We’ve already talked about the longest home run in history (according to Google, at least). It was a majestic hit from a majestic man: JOey Meyer sent the ball flying 582 feet into the light air from Mile High Stadium in Denver. But what about the shortest home run ever? That hit, also according to Google, had a distance of just 24 inches! (60 centimeters) How? Here, we explain it.
Andy Oyler had a very short career as a professional. He played a major league season in 1902 with the Orioles, for whom he saw action in 27 games with a home run and average of .221. Most of his playing career was spent with the Minneapolis Millers minor league team. He had an excellent glove, but he was pretty bad with the bat.
He was walked a lot because of his slim build (62kg), short stature (1.76m) and a hunched posture in the batter’s box, but when the ball passed through the strike zone, the shortstop had trouble landing it with authority. . This was said by the Baltimore Sun:
“With the bat, Oyler’s work leaves a lot to be desired. He had a lot of things to erase from his mind in that regard before he could establish himself on a major league team. ” But along the way while playing for the Millers, Oyler hit a momentous home run. Transcendentally small.
He stood on the plate and – depending on which version of the story you think – struck the ball against the muddy ground or it accidentally hit his bat and landed in front of the plate. That little touch was all it took. Here, the rest of the story as told in the book “Long Ball: The Legend and the Traditional Tale of the Home Run”, via The Sporting News:
“Torrential rains had flooded the field the night before and the ball disappeared into the mud two feet in front of home plate. Oyler was the only man in the entire stadium who knew where the ball was. He started running first, then second. and then to the anteroom while the St. Paul players searched in vain for the ball. “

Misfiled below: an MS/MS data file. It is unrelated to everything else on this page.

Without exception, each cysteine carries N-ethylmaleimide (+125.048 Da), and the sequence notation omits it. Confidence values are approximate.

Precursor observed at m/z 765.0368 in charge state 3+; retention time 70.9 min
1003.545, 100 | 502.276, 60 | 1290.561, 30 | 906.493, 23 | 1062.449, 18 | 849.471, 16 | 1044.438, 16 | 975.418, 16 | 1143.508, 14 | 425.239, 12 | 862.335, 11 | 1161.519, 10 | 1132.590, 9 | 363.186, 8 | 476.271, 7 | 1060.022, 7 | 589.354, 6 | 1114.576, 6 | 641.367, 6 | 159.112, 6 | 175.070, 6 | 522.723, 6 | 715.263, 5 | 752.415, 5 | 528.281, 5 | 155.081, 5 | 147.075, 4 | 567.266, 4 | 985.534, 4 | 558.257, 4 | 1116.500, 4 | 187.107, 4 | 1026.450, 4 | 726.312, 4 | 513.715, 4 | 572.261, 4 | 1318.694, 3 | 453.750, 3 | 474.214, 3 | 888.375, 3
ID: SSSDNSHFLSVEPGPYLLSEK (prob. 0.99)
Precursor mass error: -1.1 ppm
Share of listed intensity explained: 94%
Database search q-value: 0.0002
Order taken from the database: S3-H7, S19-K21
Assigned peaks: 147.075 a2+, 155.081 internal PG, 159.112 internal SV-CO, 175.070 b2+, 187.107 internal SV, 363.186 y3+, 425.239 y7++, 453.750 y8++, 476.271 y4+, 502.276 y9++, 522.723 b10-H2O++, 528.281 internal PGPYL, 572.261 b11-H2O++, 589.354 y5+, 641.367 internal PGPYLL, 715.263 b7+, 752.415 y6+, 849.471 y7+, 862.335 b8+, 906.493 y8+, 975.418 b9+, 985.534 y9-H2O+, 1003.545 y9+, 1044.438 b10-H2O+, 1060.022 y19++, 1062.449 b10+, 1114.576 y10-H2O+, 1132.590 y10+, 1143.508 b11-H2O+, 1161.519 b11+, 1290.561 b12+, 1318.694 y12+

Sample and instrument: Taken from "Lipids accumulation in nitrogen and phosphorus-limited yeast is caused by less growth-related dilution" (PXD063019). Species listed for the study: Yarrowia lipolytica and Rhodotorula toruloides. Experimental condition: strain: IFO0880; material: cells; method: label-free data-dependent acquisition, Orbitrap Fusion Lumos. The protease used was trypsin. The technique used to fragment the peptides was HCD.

It probably looked and felt like something like this, except that the ball was hit down instead of up. The story that made Oyler’s home run famous was the one published by the Buffalo Enquirer in 1911. After that, the story turned. it spread like wildfire to other local newspapers. Oyler and other family members began to talk about the strange play.
Years later, it became the title of a story for a book about strange cases of baseball called “The Twenty-four Inch Home Run.” Subsequently, a children’s comic book about Oyler’s home run entitled “Mudball” or “Muddy Ball” was published. It included some excellent illustrations by author / illustrator Matt Tavares.
After the home run, Oyler apparently wrapped the muddy ball, sealed it, and mailed it to his wife – explaining in a letter why he had sent her a muddy ball. Oyler’s grandson, Ted, brought the ball to the Antiques Roadshow television show early last year and it was valued at between $ 3,000 and $ 5,000. He told presenter Leila Dunbar that he had left the letter at home.
Matt Monagan / MLB.com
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